Vito Spano addresses Cold Case Conference
The former head of New York City's cold case squad, Vito Spano addressed a Vicitms conference in Colorado yesterday. "You should always be an activist" says Spano: I don't know if that's uplifting or depressing. The last time I met with police officials for Theresa's case was a year ago. Pierre Boisvenu came with me to meet the SQ. When the meeting was over Pierre said to me, "you need to come back every year" and my heart sunk.
I can tell you that doing this and maintaining normal, stable relationships is very difficult because it encourages isolation and compartmentalization. It's different for Pierre. His case has gone to trial, the offender is incarcerated. Yes, in 10-years he will have the parole board to deal with, but for now he gets tremendous satisfaction from helping others.
That's not true with cold-cases. You're going back and looking at these old facts. I looked at a picture of Louise Camirand the other night; it ruined my evening. Very difficult to keep vigil under these circumstances.
Gotta go, my daughter wants me to read her Santa's Ark. Here's the article:
DENVER AND THE WEST
Cold-case expert urges victims' families to be vocal advocates
N.Y. expert urges conference attendees to be vocal advocates
By Kirk Mitchell
The Denver Post
The former head of New York City's cold-case squad urged families of murdered and missing loved ones to be vocal advocates of their families.
"You should always be the activist," said Vito Spano, the former commander of the New York City cold-case unit. If they do so, the chances improve that their family member's case will get a better look.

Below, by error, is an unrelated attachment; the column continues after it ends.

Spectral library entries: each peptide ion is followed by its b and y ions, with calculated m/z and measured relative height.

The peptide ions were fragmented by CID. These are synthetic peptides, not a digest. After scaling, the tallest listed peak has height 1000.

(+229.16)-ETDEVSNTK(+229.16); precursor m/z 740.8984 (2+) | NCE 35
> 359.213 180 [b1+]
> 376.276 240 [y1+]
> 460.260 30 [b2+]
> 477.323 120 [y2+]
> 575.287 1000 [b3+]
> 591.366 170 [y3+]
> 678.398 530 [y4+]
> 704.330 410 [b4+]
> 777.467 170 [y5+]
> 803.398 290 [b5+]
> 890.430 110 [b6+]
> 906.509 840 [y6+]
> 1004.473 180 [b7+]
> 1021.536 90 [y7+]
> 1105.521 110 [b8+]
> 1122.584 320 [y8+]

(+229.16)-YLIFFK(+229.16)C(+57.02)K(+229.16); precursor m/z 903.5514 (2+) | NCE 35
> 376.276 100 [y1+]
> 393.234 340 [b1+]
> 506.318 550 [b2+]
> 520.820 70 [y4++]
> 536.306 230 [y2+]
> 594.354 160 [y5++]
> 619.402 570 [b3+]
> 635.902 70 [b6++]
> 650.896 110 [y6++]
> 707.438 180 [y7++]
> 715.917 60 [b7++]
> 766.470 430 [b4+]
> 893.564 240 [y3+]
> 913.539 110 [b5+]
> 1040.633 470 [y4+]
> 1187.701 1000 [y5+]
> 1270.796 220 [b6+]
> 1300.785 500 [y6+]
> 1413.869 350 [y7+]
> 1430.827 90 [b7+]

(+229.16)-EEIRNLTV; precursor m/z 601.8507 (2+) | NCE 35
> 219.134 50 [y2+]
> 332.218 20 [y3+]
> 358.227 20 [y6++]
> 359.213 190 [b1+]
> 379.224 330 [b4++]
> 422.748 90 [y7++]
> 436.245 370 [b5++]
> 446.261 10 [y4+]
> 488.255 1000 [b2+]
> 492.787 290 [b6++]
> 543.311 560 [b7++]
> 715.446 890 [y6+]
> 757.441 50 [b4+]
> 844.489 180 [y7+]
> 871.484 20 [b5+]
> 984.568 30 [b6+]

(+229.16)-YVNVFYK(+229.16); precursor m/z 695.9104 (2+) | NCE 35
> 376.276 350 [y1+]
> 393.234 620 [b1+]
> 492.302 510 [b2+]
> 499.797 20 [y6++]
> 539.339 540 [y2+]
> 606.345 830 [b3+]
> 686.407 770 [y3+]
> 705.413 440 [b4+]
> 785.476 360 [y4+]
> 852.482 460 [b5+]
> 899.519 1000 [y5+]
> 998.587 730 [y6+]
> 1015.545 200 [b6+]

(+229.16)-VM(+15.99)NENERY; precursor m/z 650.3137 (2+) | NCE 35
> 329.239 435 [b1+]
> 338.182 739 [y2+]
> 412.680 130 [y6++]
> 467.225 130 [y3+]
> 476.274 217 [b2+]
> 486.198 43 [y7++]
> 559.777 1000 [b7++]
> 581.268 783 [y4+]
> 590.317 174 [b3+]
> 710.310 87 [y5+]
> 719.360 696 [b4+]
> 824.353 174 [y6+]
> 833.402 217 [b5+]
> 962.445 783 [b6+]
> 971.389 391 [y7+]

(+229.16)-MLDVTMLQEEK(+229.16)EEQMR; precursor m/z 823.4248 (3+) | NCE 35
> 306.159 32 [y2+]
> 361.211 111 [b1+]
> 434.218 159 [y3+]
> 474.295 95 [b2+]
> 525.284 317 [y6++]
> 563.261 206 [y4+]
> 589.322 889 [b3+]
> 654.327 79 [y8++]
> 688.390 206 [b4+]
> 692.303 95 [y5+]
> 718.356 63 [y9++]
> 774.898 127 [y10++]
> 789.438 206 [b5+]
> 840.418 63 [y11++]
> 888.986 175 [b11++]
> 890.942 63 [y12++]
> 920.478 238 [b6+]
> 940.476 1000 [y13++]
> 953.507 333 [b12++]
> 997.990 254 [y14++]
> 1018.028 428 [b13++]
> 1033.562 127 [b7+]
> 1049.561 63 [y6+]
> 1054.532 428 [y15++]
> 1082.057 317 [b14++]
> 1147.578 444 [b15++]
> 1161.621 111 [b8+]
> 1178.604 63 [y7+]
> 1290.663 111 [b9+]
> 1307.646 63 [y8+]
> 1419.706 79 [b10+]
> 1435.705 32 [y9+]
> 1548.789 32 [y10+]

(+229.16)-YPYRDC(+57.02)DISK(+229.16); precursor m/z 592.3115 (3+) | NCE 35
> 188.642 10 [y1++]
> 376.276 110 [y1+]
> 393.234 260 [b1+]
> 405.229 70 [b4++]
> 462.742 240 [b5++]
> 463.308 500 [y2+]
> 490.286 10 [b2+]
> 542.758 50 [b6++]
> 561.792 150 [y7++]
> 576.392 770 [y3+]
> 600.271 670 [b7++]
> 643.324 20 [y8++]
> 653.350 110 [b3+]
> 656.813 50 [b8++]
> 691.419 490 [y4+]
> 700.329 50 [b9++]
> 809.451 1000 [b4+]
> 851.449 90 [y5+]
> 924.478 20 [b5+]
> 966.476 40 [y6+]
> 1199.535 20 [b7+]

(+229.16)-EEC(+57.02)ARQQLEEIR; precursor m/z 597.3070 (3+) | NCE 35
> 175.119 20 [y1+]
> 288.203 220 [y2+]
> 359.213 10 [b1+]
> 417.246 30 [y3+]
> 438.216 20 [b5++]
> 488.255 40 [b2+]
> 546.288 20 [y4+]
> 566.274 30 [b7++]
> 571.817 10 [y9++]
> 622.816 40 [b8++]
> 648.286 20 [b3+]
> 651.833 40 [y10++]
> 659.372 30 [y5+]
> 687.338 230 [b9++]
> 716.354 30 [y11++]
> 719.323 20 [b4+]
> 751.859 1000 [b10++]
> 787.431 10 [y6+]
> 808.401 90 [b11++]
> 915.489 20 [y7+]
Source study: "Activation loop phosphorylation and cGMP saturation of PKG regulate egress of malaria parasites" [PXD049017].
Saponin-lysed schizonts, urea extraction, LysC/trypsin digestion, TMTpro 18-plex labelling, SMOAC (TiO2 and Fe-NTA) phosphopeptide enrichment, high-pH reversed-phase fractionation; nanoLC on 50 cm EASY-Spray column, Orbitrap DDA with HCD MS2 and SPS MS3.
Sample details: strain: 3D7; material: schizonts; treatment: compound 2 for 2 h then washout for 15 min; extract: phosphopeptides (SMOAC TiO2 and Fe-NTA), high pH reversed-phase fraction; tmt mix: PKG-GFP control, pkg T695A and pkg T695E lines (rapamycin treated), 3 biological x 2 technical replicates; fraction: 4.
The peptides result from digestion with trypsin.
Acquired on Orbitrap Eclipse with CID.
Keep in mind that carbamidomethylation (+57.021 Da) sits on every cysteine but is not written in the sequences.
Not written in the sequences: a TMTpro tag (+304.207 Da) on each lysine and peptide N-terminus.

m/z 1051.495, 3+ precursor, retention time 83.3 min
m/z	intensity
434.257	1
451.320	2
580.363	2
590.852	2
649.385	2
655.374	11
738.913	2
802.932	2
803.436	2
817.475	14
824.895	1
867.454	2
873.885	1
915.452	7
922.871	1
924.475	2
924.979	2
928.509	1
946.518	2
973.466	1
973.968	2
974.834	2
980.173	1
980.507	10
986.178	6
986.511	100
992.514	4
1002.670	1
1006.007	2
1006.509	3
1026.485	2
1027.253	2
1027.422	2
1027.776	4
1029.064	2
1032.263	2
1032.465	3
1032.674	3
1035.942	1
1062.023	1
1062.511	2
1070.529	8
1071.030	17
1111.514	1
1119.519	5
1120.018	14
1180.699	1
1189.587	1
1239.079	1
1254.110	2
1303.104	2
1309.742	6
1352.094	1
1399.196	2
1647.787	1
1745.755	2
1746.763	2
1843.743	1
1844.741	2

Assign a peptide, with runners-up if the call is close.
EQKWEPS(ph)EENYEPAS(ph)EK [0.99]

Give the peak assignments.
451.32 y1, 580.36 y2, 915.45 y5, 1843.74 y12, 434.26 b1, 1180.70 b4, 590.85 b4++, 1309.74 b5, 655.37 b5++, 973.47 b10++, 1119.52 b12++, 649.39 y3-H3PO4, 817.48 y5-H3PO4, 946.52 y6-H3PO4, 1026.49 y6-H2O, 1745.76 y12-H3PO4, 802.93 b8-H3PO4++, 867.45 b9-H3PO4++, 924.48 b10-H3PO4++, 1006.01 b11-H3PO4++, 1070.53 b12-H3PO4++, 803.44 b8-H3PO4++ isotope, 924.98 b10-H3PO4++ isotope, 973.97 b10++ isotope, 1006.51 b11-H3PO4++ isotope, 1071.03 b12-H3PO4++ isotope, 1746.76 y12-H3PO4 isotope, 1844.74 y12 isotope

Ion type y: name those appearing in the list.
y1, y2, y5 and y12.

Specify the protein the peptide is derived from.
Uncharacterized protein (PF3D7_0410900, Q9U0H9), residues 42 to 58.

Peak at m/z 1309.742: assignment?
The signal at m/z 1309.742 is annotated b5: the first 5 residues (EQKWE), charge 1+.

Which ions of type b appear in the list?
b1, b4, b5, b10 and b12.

Spano spoke in Denver on Saturday at a conference of Families of Homicide Victims and Missing Persons attended by more than 300 members including those who flew in from Texas, Illinois and Tennessee.
Spano, who now works for the New York attorney general's office, supervised investigations between 2001 and 2004 of dozens of killers, including mobsters brought to justice
(XX)101009_victims_CFW- Keynote speaker Vito Spano, former head of New York City's cold case squad, address a conference of Families of Homicide Victims and Missing Persons at the Red Lion Hotel in Denver, CO. (THE DENVER POST | CRAIG F. WALKER)
sometimes decades after murders.
Spano said family members can make suggestions to detectives in a diplomatic way about submitting evidence for specific tests using modern technology.
At the Saturday conference, family members of victims met with police, including cold-case detectives and Denver Police Chief Gerry Whitman, about specific cases in a session from which the media was excluded.
The Colorado victims group started with 11 members in 2001 and now has 750 members, spokeswoman Stefanie Clarke said.
Colorado State University officials also presented their findings Saturday of a study called "Forgotten Victims: What Cold Case Families Want from Law Enforcement."
CSU researchers looked at the experiences of 36 family members of victims of homicide from 10 different parts of the state.
In Colorado, the number of unsolved homicides since 1970 has grown to 1,487 and continues to rise as the rate of cases solved has dropped from 91 percent in 1963 to 61 percent in 2007. A homicide becomes a cold case by definition in Colorado after it is unsolved one year after the murder.
Prabha Unnithan, director of the Center for the Study of Crime and Justice, said it used to be that most homicides were committed by people close to the victim, such as a spouse, a business partner or a friend. After committing murder, many of them would confess. Now the connections between killer and victim are less concrete, and difficult to establish, he said.
Former CSU Professor Paul Stretesky, who led the nine-month study, said communication with family members of victims can improve the chances that a case will be solved.
Victims often believed police stopped investigating because of limited resources and many believed their race and age and criminal background affected aggressiveness of officers in solving the cases.
In numerous cases detectives or prosecutors told victims they knew who killed their loved one but couldn't prove it.
Kirk Mitchell: 303-954-1206 or firstname.lastname@example.org